Environmental Impact of Bioeconomy Examined in the Yale Journal
As the United States Congress debates the wisdom of tax subsidies for ethanol made from corn, a shift toward the use of agricultural materials in industrial products is already underway, according to articles published in the Journal of Industrial Ecology at Yale.
“Bio-based products are heralded in many parts of the farming, chemical and environmental communities, but the environmental impacts are likely to be complex,” said Reid Lifset, editor-in-chief of the Journal of Industrial Ecology and associate director of Environmental Management Programs at Yale.
Throughout the world, interest in the use of agricultural products and waste for energy and industrial materials is growing. Optimists foresee a return to renewable raw materials and a new system of production that will produce a reduction in demand for fossil fuels, a decrease in greenhouse-gas emissions, as well as the mitigation of a host of other environmental threats. A more pessimistic outlook for the bioeconomy foresees the increased use of synthetic fertilizers, a reduction in water quality and an increase in soil erosion and greenhouse-gas emissions.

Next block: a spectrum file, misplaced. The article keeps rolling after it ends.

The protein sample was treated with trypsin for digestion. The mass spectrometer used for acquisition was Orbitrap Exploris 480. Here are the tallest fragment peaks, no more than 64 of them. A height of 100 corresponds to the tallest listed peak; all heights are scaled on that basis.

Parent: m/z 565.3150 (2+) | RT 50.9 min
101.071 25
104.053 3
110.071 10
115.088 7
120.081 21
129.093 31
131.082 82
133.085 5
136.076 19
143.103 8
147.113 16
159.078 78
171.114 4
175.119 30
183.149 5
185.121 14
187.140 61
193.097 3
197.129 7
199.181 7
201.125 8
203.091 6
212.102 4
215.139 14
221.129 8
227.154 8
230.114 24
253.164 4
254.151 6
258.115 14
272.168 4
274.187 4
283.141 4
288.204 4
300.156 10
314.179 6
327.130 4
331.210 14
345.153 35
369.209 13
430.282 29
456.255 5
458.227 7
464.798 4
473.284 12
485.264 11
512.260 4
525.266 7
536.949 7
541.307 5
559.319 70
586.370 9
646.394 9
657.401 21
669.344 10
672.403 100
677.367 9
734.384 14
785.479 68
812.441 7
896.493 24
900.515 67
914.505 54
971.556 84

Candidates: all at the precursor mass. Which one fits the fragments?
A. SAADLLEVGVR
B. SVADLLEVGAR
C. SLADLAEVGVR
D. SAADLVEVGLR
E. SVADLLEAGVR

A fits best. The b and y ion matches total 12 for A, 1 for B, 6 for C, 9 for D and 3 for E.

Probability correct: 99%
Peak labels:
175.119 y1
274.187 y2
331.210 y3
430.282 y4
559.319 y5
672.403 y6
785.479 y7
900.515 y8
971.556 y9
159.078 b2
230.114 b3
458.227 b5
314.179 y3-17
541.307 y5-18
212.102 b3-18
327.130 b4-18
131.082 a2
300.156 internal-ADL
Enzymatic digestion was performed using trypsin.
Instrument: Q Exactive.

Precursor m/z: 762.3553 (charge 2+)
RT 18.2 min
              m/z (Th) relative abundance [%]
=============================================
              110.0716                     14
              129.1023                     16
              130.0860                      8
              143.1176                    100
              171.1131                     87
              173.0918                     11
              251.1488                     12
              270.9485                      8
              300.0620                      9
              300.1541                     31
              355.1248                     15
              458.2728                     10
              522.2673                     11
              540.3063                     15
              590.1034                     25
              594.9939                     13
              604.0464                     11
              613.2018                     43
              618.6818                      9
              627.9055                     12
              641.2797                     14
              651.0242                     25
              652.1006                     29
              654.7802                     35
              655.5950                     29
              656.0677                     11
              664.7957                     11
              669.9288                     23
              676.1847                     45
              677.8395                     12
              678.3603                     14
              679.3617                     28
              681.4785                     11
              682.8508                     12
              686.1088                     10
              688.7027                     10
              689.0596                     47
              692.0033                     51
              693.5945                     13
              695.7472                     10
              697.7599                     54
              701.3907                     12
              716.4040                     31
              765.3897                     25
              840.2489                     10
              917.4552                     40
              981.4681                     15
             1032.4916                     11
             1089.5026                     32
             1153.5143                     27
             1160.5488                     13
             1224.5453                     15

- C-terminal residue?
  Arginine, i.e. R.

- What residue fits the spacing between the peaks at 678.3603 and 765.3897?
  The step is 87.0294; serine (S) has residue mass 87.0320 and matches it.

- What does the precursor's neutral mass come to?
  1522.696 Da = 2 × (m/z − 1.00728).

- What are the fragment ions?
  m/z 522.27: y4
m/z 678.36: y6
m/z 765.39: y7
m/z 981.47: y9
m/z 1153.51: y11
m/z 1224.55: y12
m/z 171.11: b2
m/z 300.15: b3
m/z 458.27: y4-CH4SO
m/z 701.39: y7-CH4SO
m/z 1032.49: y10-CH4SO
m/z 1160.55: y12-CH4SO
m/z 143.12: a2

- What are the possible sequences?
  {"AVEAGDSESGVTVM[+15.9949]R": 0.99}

Emerging research, published in a special issue of Journal of Industrial Ecology (available free in full text at http://mitpress.mit.edu/jie/bio-based), examines the environmental implications of increased use of biobased materials and fuels. The Journal is a peer-reviewed, international quarterly published by MIT Press, owned by Yale University and headquartered at the Yale School of Forestry & Environmental Studies.
Articles in the special issue analyze the opportunities, processes and environmental impacts of biofuels, bioplastics, biolubricants, and biosurfactants. Government initiatives to support biobased products are summarized and leading biobased product companies are profiled. The issue also takes a look at the U.S. chemurgy movement of the last century that promoted a bioeconomy.
Research published in this issue suggests that: Vast amounts of agricultural residues that are now left in cornfields could be used to make an environmentally superior form of ethanol fuel, but there are some environmental trade-offs.
New screening techniques can identify environmentally promising bioproduction processes before large investments have been made to develop detailed product information. When agricultural land is scarce, the environment benefits more from making bioplastics than biofuels.
Robert Anex, associate professor of agricultural and biosystems engineering at Iowa State University in Ames, Iowa, was the guest editor for the special issue. Support for the special issue was provided by the U.S. National Institute of Standards and Technology (NIST).
For more information, contact Reid Lifset, 203-432-6949 or email@example.com.